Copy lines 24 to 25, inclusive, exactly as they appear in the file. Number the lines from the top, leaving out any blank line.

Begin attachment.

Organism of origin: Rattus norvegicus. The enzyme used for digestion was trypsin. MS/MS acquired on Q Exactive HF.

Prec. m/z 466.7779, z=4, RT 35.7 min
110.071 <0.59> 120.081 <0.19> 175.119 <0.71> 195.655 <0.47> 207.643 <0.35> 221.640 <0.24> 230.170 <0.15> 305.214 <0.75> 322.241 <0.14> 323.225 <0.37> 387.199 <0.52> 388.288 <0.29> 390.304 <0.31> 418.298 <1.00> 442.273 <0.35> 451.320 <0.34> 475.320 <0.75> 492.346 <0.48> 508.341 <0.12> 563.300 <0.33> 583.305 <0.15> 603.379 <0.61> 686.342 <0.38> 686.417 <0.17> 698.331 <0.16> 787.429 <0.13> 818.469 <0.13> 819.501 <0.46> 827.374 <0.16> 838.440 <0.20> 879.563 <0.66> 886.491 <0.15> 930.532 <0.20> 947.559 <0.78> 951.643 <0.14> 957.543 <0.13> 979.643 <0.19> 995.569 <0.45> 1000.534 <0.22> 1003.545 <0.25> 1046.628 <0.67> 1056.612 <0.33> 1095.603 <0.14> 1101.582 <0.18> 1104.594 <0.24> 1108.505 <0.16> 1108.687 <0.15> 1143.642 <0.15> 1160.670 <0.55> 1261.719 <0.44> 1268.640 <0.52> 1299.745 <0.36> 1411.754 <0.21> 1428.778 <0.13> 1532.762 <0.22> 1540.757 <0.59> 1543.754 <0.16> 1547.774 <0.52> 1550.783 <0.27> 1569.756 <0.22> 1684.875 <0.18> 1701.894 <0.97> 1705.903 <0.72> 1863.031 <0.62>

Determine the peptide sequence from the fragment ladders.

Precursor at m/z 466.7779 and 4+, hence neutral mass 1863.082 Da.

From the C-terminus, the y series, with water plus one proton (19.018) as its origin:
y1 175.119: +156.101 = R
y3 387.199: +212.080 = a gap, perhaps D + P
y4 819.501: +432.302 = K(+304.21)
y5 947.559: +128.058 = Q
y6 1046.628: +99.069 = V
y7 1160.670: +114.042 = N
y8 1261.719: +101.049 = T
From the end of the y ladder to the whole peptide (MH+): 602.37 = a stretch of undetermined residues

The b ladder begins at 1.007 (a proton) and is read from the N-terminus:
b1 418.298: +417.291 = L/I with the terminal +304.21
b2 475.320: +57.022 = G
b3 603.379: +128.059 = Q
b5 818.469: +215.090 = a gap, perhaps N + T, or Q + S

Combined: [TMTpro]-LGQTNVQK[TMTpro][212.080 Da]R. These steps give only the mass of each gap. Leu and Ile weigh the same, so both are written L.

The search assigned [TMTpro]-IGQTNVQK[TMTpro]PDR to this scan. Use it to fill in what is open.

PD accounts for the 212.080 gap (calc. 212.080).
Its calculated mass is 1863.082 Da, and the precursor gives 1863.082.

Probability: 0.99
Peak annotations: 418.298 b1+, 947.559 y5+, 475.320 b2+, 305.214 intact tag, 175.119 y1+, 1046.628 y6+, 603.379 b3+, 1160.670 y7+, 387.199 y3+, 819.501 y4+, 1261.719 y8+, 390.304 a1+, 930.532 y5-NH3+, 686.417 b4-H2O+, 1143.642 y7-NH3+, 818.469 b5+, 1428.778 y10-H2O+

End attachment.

Probability: 0.99
Peak annotations: 418.298 b1+, 947.559 y5+, 475.320 b2+, 305.214 intact tag, 175.119 y1+, 1046.628 y6+, 603.379 b3+, 1160.670 y7+, 387.199 y3+, 819.501 y4+, 1261.719 y8+, 390.304 a1+, 930.532 y5-NH3+, 686.417 b4-H2O+, 1143.642 y7-NH3+, 818.469 b5+, 1428.778 y10-H2O+